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US job market shows signs of cooling, with just 175,000 jobs added in April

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The employment rate of women in their prime working years just hit an all-time high in April.

The labor force participation rate for women between the ages of 25 and 54 climbed 0.3 percentage points to 78% last month, Bureau of Labor Statistics data shows.

In recent years, women’s labor force participation rebounded from a pandemic “she-cession” and returned to its pre-pandemic form of making progressively historic labor market gains.

Prior to the pandemic, women’s labor force participation rates rose faster than their male counterparts as female-dominated industries such as health care and caregiving saw rapid growth; educational attainment for women rose substantially; and there were greater inroads by women into traditionally male-dominated fields such as construction, agriculture, and maintenance.

Since the pandemic, other developments helped serve as further drivers: increased work flexibility and strong job gains in female-dominated industries such as health care.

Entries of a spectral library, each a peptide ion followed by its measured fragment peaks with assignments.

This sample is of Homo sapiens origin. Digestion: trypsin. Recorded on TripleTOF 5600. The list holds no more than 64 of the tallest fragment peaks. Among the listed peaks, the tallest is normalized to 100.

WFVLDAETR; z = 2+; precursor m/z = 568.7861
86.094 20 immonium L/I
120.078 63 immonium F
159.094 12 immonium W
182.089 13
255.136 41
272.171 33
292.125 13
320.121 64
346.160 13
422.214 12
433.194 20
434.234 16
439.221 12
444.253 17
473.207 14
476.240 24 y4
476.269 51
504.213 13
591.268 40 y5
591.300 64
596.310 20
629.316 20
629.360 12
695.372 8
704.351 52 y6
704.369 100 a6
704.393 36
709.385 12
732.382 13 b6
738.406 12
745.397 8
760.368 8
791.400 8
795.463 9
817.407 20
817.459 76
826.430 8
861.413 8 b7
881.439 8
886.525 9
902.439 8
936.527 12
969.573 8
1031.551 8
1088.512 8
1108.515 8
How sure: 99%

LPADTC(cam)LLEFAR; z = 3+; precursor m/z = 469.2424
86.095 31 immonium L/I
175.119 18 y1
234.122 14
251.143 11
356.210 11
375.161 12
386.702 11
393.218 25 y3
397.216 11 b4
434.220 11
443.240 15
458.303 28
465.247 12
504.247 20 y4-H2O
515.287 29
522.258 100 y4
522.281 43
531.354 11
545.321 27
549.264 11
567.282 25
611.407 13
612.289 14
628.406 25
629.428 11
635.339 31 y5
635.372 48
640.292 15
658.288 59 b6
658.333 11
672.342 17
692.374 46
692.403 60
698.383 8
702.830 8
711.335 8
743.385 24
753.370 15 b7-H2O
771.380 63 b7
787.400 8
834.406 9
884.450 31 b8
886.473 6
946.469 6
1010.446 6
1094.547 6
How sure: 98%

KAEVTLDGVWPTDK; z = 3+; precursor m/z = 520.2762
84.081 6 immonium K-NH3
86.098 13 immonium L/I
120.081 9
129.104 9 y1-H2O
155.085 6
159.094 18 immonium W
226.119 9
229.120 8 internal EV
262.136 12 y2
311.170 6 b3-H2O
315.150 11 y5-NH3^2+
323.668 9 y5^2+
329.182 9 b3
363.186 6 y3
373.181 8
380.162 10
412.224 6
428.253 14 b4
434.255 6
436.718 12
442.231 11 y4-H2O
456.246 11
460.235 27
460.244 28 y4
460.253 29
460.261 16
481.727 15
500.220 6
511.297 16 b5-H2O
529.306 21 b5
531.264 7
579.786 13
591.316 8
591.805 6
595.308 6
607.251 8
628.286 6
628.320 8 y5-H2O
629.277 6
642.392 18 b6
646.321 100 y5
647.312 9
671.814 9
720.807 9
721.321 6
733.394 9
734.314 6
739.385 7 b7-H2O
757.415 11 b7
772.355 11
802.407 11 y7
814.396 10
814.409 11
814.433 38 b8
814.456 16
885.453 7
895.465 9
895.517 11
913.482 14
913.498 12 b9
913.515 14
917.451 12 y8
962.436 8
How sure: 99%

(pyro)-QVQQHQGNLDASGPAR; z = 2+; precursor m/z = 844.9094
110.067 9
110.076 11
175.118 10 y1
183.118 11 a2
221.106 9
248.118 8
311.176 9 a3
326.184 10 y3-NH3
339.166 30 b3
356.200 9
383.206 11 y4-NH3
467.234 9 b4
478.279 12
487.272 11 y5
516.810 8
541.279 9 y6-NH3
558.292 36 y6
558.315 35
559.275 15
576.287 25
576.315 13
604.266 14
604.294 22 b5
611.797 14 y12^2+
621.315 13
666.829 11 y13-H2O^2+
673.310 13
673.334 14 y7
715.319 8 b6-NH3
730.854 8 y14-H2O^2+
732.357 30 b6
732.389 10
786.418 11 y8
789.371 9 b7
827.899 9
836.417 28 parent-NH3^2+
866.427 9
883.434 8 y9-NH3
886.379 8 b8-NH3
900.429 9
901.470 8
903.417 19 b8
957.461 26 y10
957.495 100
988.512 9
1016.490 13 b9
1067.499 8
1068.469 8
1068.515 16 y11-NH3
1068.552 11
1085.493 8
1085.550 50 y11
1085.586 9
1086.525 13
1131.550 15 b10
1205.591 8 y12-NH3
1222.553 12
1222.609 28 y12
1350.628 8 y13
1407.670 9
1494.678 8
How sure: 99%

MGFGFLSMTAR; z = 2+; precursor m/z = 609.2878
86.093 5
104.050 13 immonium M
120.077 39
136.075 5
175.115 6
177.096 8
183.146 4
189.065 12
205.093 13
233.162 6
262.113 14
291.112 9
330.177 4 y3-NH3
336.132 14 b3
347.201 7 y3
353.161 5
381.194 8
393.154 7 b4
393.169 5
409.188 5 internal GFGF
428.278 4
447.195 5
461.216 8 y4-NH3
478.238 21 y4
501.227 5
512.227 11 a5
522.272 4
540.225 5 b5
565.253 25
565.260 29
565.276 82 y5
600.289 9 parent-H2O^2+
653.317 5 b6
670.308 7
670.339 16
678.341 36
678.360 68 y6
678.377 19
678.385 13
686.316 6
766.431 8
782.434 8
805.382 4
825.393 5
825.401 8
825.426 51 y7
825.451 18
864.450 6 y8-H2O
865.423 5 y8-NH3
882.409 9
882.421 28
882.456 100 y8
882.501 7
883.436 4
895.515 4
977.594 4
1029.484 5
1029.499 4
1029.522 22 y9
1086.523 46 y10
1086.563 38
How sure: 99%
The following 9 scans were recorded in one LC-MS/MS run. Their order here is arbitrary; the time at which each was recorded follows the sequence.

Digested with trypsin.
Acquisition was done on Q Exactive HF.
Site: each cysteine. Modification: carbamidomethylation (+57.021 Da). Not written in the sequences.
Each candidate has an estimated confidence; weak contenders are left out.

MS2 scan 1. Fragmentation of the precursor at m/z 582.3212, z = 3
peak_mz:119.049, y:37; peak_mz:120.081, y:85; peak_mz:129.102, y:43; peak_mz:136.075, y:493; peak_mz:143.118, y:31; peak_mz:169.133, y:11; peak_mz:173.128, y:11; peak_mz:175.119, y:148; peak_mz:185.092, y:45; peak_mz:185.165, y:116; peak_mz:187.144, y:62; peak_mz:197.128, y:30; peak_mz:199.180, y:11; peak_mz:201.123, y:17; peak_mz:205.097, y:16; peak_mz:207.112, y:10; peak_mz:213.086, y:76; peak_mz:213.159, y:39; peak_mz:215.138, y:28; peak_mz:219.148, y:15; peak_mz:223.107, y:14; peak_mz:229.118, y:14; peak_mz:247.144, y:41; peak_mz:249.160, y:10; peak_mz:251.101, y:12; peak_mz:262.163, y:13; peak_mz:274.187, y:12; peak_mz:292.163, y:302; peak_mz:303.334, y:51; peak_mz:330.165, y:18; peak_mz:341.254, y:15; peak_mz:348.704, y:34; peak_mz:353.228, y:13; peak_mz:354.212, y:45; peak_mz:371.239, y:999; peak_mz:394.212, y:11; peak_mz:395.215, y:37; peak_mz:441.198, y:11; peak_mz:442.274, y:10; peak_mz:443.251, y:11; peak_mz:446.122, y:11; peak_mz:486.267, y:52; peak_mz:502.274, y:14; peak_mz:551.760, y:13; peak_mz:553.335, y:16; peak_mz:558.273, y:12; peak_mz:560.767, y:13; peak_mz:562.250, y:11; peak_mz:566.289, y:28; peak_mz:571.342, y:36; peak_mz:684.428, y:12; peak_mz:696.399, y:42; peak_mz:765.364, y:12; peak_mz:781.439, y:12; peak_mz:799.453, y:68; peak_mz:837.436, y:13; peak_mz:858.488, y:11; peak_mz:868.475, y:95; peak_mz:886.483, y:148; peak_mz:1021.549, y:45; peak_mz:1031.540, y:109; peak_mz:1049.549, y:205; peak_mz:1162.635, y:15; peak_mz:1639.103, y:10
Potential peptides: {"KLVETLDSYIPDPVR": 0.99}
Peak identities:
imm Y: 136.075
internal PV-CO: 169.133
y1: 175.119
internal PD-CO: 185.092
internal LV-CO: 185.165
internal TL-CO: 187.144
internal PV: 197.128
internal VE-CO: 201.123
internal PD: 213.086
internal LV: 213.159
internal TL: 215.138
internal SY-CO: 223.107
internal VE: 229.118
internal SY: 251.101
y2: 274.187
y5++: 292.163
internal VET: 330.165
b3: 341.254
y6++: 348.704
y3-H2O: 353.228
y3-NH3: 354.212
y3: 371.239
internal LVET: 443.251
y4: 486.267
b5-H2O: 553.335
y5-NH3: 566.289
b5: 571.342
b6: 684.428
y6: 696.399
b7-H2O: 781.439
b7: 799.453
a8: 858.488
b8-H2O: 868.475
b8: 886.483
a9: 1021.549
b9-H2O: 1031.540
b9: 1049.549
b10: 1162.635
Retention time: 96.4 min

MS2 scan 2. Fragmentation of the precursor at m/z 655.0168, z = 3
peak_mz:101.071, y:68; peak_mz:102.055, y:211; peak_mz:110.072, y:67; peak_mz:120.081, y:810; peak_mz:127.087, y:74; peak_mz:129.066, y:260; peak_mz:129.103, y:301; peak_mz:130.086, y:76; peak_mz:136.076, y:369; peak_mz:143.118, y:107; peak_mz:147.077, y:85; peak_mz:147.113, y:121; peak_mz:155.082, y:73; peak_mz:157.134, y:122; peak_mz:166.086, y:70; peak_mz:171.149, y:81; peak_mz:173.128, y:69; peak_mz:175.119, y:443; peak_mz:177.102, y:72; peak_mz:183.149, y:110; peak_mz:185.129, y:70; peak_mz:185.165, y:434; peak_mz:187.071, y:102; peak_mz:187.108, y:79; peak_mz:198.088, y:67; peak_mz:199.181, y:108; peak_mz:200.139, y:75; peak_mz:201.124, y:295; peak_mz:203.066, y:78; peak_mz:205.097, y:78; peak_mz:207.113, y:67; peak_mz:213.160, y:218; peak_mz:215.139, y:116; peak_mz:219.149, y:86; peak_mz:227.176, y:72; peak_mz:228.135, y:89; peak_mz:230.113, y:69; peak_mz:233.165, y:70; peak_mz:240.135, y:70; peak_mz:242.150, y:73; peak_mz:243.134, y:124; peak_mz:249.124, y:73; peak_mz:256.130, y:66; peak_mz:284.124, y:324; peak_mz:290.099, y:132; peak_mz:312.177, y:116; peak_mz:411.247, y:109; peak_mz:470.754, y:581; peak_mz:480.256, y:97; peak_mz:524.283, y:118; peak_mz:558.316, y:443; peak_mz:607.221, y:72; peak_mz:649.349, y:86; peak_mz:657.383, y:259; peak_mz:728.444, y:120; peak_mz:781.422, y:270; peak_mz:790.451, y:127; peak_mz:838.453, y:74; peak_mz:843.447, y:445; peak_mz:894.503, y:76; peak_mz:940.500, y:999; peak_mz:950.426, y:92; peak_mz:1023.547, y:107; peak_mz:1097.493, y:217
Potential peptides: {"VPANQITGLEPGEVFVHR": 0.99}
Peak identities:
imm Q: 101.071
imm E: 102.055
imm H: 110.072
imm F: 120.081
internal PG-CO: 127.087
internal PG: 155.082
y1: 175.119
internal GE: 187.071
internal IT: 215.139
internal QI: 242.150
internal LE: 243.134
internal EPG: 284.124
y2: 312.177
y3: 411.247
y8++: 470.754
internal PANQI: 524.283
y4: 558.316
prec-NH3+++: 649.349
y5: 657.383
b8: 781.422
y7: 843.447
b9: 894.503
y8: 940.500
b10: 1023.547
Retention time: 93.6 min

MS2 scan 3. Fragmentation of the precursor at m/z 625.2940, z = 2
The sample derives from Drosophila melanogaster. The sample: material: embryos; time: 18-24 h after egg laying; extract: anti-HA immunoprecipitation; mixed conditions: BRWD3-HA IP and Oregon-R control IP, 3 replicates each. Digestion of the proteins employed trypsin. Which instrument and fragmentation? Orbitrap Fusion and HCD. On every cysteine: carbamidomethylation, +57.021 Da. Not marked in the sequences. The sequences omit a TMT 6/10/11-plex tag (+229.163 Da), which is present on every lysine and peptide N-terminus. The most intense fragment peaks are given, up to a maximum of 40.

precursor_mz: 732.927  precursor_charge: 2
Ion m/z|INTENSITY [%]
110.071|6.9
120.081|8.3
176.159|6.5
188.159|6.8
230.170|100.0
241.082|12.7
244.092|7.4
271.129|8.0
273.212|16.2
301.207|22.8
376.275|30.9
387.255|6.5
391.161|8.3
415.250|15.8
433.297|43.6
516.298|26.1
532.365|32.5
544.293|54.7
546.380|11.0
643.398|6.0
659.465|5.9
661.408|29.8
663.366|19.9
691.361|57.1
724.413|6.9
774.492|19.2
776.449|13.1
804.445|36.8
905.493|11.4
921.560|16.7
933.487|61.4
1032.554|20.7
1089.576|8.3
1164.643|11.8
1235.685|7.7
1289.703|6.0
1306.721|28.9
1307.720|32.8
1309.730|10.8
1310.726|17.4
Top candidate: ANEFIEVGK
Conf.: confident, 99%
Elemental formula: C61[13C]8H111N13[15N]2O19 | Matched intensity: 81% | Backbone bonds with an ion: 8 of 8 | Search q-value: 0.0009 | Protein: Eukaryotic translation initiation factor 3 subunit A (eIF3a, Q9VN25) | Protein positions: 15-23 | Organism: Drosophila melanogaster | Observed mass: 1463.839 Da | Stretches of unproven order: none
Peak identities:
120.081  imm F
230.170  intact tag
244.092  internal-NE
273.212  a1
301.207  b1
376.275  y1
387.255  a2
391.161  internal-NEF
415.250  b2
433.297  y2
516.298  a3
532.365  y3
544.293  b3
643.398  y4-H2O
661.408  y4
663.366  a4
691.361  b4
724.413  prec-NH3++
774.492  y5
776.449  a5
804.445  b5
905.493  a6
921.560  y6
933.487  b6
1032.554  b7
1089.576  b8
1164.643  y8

Bill Adams, chief economist for Comerica Bank, said better labor force participation was one of the main reasons why the overall unemployment rate ticked higher in April to 3.9%.

“The employment-population ratio for workers ages 25-54 was near the highest since 2022 and for workers 16-24 was near the highest since 2008,” Adams wrote in a note on Friday.

Still, the overall labor force participation rate (workers 16 and older) was unchanged at 62.7%, nearing its post-pandemic high. Labor force participation rates have been on the decline since 2000 due to demographic shifts (largely, aging Baby Boomers). The pandemic effects (early retirements, deaths, long-Covid, caregiving needs) have played a role as well.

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